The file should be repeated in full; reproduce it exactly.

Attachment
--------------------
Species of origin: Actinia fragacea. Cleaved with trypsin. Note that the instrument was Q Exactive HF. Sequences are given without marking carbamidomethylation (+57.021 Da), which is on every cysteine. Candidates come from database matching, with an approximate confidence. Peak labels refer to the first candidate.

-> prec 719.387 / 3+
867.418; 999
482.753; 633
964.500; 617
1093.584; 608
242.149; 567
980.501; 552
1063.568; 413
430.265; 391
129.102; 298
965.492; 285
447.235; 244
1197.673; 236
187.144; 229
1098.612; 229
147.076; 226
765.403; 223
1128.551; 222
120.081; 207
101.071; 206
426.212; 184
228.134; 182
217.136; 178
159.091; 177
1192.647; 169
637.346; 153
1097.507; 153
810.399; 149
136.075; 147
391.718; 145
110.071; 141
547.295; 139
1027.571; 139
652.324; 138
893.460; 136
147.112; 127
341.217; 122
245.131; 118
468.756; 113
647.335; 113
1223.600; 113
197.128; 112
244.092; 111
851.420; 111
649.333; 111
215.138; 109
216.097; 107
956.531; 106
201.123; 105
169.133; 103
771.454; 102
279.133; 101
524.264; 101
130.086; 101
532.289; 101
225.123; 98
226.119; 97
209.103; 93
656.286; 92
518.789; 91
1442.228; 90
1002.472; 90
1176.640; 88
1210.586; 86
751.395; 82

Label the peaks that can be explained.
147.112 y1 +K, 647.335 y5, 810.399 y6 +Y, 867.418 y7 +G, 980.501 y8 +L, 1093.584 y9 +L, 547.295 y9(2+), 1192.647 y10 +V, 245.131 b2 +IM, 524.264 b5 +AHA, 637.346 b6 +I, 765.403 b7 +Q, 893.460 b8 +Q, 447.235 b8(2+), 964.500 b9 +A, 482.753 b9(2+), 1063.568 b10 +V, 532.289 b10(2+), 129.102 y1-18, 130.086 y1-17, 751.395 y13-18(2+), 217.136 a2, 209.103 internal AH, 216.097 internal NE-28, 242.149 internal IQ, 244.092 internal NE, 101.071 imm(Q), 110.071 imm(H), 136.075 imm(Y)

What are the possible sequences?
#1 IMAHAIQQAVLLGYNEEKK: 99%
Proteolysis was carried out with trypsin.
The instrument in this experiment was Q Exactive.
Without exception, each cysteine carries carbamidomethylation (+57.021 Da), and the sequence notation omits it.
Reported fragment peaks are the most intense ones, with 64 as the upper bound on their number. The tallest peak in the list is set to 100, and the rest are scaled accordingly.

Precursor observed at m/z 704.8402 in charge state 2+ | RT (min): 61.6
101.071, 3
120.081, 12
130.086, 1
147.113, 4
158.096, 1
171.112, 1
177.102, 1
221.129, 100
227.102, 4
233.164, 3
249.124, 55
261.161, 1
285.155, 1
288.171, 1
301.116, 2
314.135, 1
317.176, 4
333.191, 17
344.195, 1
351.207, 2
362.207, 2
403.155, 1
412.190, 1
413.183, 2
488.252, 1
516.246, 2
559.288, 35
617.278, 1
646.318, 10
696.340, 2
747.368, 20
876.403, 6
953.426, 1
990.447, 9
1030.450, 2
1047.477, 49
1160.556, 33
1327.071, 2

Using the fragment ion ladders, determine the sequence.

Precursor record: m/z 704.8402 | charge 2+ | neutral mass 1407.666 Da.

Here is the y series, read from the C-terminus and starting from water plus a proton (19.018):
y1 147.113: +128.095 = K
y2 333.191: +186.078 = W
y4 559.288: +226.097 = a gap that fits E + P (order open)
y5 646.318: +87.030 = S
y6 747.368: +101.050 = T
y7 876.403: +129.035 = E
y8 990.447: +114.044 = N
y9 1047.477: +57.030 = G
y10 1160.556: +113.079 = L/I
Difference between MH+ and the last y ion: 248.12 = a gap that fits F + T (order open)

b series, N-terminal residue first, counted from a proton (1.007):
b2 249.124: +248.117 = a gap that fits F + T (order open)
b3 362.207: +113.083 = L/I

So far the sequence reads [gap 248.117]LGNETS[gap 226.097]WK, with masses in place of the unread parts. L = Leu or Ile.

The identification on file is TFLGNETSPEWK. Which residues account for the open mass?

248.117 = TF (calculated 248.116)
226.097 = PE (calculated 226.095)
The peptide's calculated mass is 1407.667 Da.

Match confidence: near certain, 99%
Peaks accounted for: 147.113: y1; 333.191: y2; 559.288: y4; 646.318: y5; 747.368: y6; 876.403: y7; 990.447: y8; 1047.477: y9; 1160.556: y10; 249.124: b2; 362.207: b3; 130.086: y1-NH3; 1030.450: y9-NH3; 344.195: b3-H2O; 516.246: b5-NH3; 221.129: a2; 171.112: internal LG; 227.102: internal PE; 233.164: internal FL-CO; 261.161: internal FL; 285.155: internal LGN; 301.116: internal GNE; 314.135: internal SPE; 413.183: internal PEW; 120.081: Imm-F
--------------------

Species of origin: Actinia fragacea. Cleaved with trypsin. Note that the instrument was Q Exactive HF. Sequences are given without marking carbamidomethylation (+57.021 Da), which is on every cysteine. Candidates come from database matching, with an approximate confidence. Peak labels refer to the first candidate.

-> prec 719.387 / 3+
867.418; 999
482.753; 633
964.500; 617
1093.584; 608
242.149; 567
980.501; 552
1063.568; 413
430.265; 391
129.102; 298
965.492; 285
447.235; 244
1197.673; 236
187.144; 229
1098.612; 229
147.076; 226
765.403; 223
1128.551; 222
120.081; 207
101.071; 206
426.212; 184
228.134; 182
217.136; 178
159.091; 177
1192.647; 169
637.346; 153
1097.507; 153
810.399; 149
136.075; 147
391.718; 145
110.071; 141
547.295; 139
1027.571; 139
652.324; 138
893.460; 136
147.112; 127
341.217; 122
245.131; 118
468.756; 113
647.335; 113
1223.600; 113
197.128; 112
244.092; 111
851.420; 111
649.333; 111
215.138; 109
216.097; 107
956.531; 106
201.123; 105
169.133; 103
771.454; 102
279.133; 101
524.264; 101
130.086; 101
532.289; 101
225.123; 98
226.119; 97
209.103; 93
656.286; 92
518.789; 91
1442.228; 90
1002.472; 90
1176.640; 88
1210.586; 86
751.395; 82

Label the peaks that can be explained.
147.112 y1 +K, 647.335 y5, 810.399 y6 +Y, 867.418 y7 +G, 980.501 y8 +L, 1093.584 y9 +L, 547.295 y9(2+), 1192.647 y10 +V, 245.131 b2 +IM, 524.264 b5 +AHA, 637.346 b6 +I, 765.403 b7 +Q, 893.460 b8 +Q, 447.235 b8(2+), 964.500 b9 +A, 482.753 b9(2+), 1063.568 b10 +V, 532.289 b10(2+), 129.102 y1-18, 130.086 y1-17, 751.395 y13-18(2+), 217.136 a2, 209.103 internal AH, 216.097 internal NE-28, 242.149 internal IQ, 244.092 internal NE, 101.071 imm(Q), 110.071 imm(H), 136.075 imm(Y)

What are the possible sequences?
#1 IMAHAIQQAVLLGYNEEKK: 99%
Proteolysis was carried out with trypsin.
The instrument in this experiment was Q Exactive.
Without exception, each cysteine carries carbamidomethylation (+57.021 Da), and the sequence notation omits it.
Reported fragment peaks are the most intense ones, with 64 as the upper bound on their number. The tallest peak in the list is set to 100, and the rest are scaled accordingly.

Precursor observed at m/z 704.8402 in charge state 2+ | RT (min): 61.6
101.071, 3
120.081, 12
130.086, 1
147.113, 4
158.096, 1
171.112, 1
177.102, 1
221.129, 100
227.102, 4
233.164, 3
249.124, 55
261.161, 1
285.155, 1
288.171, 1
301.116, 2
314.135, 1
317.176, 4
333.191, 17
344.195, 1
351.207, 2
362.207, 2
403.155, 1
412.190, 1
413.183, 2
488.252, 1
516.246, 2
559.288, 35
617.278, 1
646.318, 10
696.340, 2
747.368, 20
876.403, 6
953.426, 1
990.447, 9
1030.450, 2
1047.477, 49
1160.556, 33
1327.071, 2

Using the fragment ion ladders, determine the sequence.

Precursor record: m/z 704.8402 | charge 2+ | neutral mass 1407.666 Da.

Here is the y series, read from the C-terminus and starting from water plus a proton (19.018):
y1 147.113: +128.095 = K
y2 333.191: +186.078 = W
y4 559.288: +226.097 = a gap that fits E + P (order open)
y5 646.318: +87.030 = S
y6 747.368: +101.050 = T
y7 876.403: +129.035 = E
y8 990.447: +114.044 = N
y9 1047.477: +57.030 = G
y10 1160.556: +113.079 = L/I
Difference between MH+ and the last y ion: 248.12 = a gap that fits F + T (order open)

b series, N-terminal residue first, counted from a proton (1.007):
b2 249.124: +248.117 = a gap that fits F + T (order open)
b3 362.207: +113.083 = L/I

So far the sequence reads [gap 248.117]LGNETS[gap 226.097]WK, with masses in place of the unread parts. L = Leu or Ile.

The identification on file is TFLGNETSPEWK. Which residues account for the open mass?

248.117 = TF (calculated 248.116)
226.097 = PE (calculated 226.095)
The peptide's calculated mass is 1407.667 Da.

Match confidence: near certain, 99%
Peaks accounted for: 147.113: y1; 333.191: y2; 559.288: y4; 646.318: y5; 747.368: y6; 876.403: y7; 990.447: y8; 1047.477: y9; 1160.556: y10; 249.124: b2; 362.207: b3; 130.086: y1-NH3; 1030.450: y9-NH3; 344.195: b3-H2O; 516.246: b5-NH3; 221.129: a2; 171.112: internal LG; 227.102: internal PE; 233.164: internal FL-CO; 261.161: internal FL; 285.155: internal LGN; 301.116: internal GNE; 314.135: internal SPE; 413.183: internal PEW; 120.081: Imm-F